Disney CEO Wishes upon a Star for Lower Taxes While Making Record Profit

Disney CEO Bob Iger played a sad tune on the world’s smallest violin earlier this week saying that corporate taxes, including his own, are just too high.

What a plight that must be, Bob, especially since your company only reported a (record) profit of $5 billion in the first two fiscal quarters of 2016! You lament that the U.S. corporate tax rate is “among the highest in the world, if not the highest” and claim that it makes you less competitive.

But let’s check the facts here, Pinocchio.

Nearly 20 percent of large U.S. corporations pay NOTHING in taxes. And out of the corporations that DO pay taxes, the majority of them fork over an average of only 22 percent. That is well below the 35 percent top corporate income tax rate.

Many corporations also exploit loopholes to pay very little in taxes, the most common one being taking advantage of foreign tax havens.

As it stands today, America’s top 50 companies hold $1.4 trillion in cash offshore. This is money that cannot be taxed until it is brought into the United States. However, corporations rarely do that unless Congress gives them yet another special tax break.

The bottom line is that these companies, Disney included, set up subsidiaries in places like Luxembourg to circumvent the system that every other hard-working American must abide by.

Their unpaid taxes could be used to invest in improvements to public necessities like roads, bridges, Medicare, education, and benefits for veterans. These are investments that the nation’s communities desperately need, the same communities that keep companies afloat through tax breaks and infrastructure grants to help build their facilities, including Disney’s massive theme parks.

Sen. Bernie Sanders has called Iger out in the past for his Scrooge McDuck-like business practices, including not just his behavior regarding taxes, but also not paying many of his employees a living wage. Iger took the pompous road and replied, “How many jobs have you created?”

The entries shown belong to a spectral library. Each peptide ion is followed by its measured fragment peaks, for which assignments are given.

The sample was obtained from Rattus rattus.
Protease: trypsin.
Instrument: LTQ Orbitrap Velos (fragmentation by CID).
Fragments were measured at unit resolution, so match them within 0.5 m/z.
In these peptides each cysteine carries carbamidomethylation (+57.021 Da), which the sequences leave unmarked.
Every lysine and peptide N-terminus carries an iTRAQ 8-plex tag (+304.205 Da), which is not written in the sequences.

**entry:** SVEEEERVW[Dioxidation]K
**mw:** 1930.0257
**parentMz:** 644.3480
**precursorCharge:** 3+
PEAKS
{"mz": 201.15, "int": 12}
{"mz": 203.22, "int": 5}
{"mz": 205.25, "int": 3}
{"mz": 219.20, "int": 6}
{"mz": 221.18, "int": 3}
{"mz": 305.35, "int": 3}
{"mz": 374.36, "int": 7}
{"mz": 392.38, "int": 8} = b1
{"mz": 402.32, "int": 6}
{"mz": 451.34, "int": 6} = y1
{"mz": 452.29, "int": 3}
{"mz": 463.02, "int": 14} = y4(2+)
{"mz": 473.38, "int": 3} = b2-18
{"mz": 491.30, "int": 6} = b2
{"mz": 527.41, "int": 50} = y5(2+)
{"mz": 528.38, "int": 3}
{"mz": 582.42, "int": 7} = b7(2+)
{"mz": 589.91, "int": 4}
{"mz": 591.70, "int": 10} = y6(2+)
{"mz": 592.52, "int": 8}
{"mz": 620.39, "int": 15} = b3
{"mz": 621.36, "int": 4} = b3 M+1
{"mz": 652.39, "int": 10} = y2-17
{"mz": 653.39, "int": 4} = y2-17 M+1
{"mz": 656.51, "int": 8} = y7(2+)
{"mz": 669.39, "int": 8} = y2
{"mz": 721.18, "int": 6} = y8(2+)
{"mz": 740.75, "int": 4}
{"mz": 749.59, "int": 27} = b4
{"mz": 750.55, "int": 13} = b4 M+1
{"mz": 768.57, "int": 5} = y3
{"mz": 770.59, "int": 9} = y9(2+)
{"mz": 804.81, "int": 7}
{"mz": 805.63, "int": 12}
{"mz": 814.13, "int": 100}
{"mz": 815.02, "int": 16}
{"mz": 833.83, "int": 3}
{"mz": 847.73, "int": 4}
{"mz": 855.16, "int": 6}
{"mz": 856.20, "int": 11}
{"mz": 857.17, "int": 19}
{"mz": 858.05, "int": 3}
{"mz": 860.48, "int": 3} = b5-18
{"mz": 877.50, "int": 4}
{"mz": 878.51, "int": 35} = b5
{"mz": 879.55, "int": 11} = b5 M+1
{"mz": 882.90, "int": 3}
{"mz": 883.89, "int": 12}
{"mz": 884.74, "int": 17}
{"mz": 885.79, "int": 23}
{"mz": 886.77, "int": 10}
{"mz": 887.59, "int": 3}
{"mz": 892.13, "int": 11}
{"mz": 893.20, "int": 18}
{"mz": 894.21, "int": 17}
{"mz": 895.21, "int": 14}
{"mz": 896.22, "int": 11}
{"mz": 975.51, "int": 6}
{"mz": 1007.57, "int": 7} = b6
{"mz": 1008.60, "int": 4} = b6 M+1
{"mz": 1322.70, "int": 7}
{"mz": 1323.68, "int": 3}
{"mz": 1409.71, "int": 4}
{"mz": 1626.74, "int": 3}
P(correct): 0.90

CEOs and millionaires like to think that employers are the only people allowed to have a voice because they are the “job creators.” In their minds, they are doing the hiring, so they should call the shots.

Yet these bosses aren’t the ones digging through their couches looking for change to pay for bus fare. They aren’t the ones trying to convince a family member or a neighbor to watch their kids while they go to work because the cost of childcare is your own first born. They aren’t the ones selling household items and heirlooms on Craigslist come tax season to pay their bill.

CEOs will always have a huge, cushy pile of cash to fall back on, regardless of the amount of personal taxes they pay or corporate taxes paid by the firms they run. Regular Americans, however, don’t have that.

And it’s not because they don’t work hard enough, and it’s not because they made bad financial choices; it’s because the tax system is rigged to work for the ones who don’t need the help.

So yes, Iger, taxes are too high. But not yours.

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